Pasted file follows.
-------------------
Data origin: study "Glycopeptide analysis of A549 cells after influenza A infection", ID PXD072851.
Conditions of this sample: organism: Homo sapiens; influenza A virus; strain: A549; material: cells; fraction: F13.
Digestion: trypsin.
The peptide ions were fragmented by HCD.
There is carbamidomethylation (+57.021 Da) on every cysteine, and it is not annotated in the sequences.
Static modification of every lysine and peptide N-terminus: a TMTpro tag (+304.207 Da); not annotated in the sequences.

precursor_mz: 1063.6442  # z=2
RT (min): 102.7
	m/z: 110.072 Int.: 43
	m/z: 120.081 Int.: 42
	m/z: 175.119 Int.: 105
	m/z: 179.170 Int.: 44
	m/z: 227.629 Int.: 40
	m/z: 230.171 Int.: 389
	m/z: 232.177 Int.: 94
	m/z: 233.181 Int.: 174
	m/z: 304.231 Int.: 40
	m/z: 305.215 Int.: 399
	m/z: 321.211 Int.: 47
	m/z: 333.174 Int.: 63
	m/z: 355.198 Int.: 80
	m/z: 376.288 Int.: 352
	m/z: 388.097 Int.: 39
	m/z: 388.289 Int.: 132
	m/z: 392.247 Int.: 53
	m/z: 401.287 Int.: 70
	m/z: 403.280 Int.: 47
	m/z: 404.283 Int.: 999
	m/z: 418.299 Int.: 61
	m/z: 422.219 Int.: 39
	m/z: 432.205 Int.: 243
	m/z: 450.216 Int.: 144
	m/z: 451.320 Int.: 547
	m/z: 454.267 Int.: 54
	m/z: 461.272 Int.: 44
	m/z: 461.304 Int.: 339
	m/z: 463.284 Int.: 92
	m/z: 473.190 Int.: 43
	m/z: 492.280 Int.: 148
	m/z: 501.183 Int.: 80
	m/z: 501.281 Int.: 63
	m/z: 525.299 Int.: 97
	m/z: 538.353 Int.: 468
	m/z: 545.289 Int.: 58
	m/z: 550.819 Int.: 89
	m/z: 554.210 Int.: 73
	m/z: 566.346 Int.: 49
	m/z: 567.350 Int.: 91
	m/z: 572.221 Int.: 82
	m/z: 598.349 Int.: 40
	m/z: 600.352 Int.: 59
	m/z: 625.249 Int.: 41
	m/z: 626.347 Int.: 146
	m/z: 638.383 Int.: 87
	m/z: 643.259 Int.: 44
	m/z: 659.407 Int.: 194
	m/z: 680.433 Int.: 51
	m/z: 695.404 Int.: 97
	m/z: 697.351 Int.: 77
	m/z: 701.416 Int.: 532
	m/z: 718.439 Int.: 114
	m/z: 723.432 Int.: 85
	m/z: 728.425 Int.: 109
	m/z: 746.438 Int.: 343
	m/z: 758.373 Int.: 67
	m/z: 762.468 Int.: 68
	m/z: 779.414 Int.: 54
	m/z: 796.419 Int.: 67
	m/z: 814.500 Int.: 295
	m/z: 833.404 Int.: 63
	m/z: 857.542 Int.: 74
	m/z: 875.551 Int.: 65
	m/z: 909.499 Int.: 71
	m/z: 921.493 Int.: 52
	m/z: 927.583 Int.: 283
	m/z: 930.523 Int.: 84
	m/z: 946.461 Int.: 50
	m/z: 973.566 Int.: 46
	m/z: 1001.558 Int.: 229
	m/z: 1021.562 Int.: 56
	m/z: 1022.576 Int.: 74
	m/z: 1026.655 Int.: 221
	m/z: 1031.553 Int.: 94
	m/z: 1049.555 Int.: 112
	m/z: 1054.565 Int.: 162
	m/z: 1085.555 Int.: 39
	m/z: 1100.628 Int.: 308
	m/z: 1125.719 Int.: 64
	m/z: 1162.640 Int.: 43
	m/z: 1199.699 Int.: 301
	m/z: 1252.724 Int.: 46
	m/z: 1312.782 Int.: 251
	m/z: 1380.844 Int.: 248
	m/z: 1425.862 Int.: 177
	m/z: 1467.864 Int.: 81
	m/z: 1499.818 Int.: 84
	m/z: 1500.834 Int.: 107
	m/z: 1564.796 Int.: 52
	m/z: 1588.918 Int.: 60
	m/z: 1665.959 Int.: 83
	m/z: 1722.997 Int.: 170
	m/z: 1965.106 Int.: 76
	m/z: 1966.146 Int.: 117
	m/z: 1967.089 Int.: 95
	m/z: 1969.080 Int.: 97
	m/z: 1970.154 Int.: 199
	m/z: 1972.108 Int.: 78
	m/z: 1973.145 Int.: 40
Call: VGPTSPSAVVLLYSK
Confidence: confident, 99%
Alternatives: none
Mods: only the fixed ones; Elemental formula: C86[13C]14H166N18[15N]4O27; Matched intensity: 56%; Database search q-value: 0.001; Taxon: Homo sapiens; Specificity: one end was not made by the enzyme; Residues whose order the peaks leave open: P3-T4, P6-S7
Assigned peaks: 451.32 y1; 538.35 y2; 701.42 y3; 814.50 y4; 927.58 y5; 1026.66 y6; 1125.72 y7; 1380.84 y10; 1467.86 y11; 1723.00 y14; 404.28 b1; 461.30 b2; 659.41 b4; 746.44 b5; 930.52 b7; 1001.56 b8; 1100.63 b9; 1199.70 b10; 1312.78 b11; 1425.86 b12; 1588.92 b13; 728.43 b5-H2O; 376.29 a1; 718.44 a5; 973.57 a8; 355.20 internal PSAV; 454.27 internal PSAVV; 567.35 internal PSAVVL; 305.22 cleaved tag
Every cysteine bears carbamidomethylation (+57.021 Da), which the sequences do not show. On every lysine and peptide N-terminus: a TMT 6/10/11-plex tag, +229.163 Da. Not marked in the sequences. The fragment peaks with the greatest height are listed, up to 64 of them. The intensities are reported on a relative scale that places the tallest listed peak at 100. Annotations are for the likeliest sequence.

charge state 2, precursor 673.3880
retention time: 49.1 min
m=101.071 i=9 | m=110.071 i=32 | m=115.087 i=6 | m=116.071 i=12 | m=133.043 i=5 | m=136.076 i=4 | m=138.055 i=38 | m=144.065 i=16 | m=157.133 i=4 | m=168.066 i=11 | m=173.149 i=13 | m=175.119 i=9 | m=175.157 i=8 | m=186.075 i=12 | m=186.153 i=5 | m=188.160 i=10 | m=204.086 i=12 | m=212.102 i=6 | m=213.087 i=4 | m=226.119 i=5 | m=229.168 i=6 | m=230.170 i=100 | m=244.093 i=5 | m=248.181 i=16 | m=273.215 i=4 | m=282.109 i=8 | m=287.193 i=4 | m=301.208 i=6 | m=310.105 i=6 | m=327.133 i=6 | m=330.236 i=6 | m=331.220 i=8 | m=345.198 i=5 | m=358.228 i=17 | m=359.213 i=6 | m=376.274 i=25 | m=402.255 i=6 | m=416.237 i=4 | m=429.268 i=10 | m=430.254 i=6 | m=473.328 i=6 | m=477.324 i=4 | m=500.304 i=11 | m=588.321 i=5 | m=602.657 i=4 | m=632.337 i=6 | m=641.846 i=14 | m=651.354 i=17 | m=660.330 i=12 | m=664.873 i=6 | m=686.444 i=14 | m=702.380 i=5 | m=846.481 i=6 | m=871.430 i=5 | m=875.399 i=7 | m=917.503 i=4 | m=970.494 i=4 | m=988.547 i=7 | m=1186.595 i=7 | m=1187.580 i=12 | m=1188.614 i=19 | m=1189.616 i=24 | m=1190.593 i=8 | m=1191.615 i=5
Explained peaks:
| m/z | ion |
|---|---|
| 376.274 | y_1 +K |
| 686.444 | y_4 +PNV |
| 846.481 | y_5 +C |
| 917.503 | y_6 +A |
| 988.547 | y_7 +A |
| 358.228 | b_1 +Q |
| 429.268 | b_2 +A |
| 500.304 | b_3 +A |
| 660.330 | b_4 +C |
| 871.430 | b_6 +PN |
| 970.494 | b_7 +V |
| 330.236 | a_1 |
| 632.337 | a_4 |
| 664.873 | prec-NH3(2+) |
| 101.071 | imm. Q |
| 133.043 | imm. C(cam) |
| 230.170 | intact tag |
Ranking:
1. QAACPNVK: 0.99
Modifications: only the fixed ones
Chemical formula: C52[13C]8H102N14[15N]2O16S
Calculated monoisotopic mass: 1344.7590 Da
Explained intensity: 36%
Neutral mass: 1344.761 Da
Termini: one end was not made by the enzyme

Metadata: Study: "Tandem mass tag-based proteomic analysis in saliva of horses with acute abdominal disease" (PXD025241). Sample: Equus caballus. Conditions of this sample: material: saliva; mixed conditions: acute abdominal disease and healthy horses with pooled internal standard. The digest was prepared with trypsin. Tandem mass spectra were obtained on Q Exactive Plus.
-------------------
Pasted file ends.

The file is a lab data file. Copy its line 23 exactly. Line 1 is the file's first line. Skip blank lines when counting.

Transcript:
	m/z: 388.097 Int.: 39